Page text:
Feature | September 02, 2014

Study Confirms CT Lung Cancer Screening is Cost-Effective: Full Medicare Coverage Should Follow, Says ACR

September 2, 2014 — An actuarial cost-benefit analysis published in the August issue of American Health and Drug Benefits shows that use of U.S. Preventive Services Task Force (USPSTF) lung cancer screening recommendations in high-risk Medicare beneficiaries is cost-effective, potentially answering any questions regarding the effectiveness, infrastructure and cost effectiveness of low-dose computed tomography (CT) screening.

This latest analysis echoes a 2012 study published in Health Affairs that found low-dose CT lung cancer screening is cost-effective in high-risk, commercially insured people. National Lung Screening Trial (NLST) data presented to the National Institutes of Health (NIH) confirmed the test is cost effective — particularly compared to other screening programs. Other published data show the test is more cost-effective than automobile seatbelts/airbags.

“CT lung cancer screening is cost-effective and significantly reduces lung cancer deaths. Published results show no undue or lasting patient anxiety from the screening process. It is time for Medicare to cover CT lung cancer screening,” said Ella Kazerooni, M.D., FACR, chair of the American College of Radiology (ACR) Lung Cancer Screening Committee and ACR Thoracic Imaging Panel.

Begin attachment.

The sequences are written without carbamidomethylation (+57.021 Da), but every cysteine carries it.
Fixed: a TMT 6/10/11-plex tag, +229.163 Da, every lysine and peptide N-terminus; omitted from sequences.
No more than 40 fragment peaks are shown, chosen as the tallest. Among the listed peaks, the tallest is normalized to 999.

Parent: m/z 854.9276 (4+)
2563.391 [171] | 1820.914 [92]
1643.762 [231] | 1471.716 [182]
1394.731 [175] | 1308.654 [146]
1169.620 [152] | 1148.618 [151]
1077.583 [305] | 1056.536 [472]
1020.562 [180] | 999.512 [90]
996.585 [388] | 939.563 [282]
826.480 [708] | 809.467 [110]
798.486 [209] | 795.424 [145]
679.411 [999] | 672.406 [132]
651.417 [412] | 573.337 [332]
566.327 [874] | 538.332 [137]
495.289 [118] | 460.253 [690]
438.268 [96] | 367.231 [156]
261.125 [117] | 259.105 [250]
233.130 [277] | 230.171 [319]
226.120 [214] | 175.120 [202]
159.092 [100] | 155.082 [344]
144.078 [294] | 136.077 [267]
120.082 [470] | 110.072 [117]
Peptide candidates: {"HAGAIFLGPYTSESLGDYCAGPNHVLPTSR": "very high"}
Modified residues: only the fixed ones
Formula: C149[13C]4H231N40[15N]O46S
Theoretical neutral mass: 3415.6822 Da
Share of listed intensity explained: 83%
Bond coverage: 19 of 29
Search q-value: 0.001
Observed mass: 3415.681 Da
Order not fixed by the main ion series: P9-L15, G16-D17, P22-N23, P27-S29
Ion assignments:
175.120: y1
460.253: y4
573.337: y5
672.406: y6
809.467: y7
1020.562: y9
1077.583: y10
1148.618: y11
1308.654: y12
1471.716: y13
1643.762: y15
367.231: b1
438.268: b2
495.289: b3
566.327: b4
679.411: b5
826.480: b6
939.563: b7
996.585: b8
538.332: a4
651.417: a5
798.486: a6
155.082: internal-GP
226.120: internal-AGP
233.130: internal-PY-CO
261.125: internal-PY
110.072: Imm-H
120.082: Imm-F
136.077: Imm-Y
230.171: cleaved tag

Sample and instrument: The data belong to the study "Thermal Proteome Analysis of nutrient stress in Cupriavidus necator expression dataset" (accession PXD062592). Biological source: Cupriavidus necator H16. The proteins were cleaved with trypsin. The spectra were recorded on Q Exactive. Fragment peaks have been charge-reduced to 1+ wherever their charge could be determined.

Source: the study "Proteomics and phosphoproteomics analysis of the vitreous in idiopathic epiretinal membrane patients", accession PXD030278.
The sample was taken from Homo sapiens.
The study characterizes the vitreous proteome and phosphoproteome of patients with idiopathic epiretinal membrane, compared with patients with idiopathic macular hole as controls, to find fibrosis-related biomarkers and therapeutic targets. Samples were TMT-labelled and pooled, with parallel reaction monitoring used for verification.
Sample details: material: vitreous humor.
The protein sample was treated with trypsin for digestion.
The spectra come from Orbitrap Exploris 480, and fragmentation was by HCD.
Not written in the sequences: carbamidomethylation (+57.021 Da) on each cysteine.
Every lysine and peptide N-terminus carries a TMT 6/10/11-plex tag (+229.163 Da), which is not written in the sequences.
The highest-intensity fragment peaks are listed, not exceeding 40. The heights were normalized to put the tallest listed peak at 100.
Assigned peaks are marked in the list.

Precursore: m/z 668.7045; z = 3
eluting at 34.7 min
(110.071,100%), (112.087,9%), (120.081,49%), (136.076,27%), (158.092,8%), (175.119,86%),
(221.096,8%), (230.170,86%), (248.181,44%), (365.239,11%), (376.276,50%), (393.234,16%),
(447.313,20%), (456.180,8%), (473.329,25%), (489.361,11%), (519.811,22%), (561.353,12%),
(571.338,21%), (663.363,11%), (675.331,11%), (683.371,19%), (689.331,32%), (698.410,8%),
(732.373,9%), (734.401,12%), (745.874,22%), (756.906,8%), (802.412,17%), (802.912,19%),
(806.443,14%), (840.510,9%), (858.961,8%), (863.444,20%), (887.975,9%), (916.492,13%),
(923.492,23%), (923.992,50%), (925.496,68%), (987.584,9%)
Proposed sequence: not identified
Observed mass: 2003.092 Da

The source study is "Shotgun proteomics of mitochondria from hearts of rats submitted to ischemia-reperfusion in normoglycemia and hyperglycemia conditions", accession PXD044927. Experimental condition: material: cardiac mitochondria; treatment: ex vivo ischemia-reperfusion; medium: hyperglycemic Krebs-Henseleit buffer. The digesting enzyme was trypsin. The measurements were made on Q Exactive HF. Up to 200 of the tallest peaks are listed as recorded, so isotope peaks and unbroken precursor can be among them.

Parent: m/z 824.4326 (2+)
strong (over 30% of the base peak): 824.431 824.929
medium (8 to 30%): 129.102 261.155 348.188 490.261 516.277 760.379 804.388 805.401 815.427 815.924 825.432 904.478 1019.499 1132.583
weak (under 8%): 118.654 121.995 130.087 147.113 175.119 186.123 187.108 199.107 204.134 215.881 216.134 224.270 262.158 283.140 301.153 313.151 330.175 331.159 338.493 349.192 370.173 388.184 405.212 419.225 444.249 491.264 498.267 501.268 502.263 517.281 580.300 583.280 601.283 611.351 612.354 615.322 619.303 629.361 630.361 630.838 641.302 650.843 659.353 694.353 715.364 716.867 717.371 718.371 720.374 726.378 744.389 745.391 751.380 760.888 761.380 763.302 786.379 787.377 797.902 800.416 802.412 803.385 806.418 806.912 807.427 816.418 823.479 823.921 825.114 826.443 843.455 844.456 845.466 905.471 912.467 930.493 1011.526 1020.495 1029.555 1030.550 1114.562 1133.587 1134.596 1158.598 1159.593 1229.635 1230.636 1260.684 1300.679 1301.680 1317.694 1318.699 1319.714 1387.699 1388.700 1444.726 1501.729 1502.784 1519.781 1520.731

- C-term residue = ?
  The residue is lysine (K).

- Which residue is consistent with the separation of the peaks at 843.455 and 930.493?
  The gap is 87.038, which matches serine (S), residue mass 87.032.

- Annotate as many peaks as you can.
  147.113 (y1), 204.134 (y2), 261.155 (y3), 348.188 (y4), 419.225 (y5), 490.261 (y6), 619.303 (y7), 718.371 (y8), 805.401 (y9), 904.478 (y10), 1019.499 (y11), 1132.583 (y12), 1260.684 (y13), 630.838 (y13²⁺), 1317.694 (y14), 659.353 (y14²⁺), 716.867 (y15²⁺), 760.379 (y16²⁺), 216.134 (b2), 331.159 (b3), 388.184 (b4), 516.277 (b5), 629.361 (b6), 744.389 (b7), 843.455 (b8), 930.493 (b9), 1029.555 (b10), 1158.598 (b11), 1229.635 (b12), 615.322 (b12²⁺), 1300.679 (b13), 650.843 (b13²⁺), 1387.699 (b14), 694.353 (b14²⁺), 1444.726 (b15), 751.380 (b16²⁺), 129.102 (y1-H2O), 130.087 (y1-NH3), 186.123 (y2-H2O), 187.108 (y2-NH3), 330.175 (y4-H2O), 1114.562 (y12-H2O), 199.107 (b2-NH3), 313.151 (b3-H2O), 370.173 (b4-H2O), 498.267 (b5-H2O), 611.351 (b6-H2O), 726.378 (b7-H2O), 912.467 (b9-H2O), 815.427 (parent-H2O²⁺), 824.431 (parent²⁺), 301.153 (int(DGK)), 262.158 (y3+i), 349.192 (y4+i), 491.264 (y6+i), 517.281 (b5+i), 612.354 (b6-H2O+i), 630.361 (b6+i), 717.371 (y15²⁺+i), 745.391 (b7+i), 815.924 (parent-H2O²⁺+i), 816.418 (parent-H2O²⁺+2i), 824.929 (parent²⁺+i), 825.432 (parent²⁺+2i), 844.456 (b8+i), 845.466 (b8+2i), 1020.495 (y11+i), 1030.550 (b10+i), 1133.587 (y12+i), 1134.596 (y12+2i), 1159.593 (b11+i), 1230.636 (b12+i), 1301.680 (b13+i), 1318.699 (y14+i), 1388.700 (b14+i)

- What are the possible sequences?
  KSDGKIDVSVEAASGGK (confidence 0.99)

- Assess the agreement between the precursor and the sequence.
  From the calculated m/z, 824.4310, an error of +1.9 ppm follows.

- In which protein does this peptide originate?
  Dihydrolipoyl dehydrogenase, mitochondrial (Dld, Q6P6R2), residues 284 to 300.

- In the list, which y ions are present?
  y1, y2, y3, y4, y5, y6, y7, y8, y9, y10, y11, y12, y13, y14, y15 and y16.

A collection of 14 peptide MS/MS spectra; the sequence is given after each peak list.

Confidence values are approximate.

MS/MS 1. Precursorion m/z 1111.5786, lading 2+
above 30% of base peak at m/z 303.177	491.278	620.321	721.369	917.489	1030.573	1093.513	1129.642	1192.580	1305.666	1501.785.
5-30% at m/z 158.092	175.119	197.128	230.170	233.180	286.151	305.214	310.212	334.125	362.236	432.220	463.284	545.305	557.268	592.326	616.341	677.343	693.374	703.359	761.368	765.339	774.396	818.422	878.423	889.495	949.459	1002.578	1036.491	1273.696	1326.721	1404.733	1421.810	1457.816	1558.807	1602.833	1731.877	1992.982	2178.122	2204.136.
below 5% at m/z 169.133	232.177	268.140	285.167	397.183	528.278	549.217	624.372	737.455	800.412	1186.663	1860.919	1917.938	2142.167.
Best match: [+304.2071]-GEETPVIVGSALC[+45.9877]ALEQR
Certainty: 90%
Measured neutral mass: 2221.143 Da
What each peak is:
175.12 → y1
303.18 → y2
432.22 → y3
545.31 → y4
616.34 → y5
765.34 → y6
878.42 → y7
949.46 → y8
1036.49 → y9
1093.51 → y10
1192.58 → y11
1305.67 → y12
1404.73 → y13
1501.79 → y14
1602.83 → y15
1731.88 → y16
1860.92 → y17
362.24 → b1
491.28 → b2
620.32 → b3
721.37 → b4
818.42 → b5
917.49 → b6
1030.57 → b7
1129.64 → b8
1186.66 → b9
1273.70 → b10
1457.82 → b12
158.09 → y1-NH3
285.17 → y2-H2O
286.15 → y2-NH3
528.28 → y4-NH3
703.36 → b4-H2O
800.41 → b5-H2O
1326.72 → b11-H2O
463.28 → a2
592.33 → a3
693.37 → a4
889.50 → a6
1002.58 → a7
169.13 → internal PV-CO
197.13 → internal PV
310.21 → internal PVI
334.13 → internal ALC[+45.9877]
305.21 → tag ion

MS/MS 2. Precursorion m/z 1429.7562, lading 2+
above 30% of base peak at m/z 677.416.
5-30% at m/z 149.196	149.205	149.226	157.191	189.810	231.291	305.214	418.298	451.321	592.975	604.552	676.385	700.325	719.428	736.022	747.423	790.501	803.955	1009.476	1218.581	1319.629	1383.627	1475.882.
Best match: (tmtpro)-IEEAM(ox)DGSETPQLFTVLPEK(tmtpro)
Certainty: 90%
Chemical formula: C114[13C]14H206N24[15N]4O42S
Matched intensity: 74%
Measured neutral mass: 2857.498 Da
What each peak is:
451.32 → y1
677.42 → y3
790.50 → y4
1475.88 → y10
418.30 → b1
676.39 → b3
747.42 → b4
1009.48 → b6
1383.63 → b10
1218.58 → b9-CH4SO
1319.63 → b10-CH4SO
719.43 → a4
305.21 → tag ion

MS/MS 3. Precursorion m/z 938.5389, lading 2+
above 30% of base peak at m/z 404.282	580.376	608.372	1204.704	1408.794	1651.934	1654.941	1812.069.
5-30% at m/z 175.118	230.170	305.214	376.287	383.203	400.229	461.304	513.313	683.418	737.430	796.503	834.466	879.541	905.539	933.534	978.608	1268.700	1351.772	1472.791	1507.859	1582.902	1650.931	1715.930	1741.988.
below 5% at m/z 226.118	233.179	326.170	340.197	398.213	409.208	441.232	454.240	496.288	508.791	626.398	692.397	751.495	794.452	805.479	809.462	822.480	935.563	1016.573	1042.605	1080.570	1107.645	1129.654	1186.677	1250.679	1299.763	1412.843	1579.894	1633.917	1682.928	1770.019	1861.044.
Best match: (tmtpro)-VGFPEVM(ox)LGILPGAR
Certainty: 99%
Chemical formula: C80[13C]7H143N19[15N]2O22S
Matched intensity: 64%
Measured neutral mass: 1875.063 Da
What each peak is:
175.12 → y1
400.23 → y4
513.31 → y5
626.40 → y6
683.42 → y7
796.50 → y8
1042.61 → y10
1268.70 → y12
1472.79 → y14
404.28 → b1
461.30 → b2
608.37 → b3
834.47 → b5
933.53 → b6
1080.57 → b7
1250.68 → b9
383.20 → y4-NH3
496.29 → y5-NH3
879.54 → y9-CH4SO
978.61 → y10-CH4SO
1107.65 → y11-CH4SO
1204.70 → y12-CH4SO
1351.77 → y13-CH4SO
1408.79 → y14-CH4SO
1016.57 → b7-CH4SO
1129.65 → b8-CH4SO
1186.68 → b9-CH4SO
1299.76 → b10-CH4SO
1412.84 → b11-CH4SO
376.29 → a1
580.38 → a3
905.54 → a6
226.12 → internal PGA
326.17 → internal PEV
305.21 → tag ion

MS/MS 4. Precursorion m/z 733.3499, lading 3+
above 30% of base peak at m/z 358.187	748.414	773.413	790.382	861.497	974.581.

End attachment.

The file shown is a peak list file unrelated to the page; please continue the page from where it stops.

Significant lung cancer screening infrastructure is growing. The ACR Lung Cancer Screening Center program helps ensure these exams are provided safely and effectively. Lung-RADS standardizes CT lung cancer screening reporting and management, aids lung CT interpretation and supports outcomes monitoring.

The Affordable Care Act requires private insurers to cover medical procedures that receive a grade of “B” or higher from the USPSTF without a co-pay. The ACA does not specify that Medicare beneficiaries receive full coverage for these services. CT lung cancer screening is deemed an Essential Health Benefit, covered by many private health insurers, while Medicare beneficiaries have lesser access to these exams and increased risk of lung cancer death due to lack of coverage.

“Lung cancer is the nation’s leading cancer killer, annually taking more lives than breast, prostate and colon cancer combined. CT lung cancer screening could save up to 30,000 people each year. Medicare needs to help doctors save lives by fully covering these exams,” concluded Kazerooni.

For more information: www.acr.org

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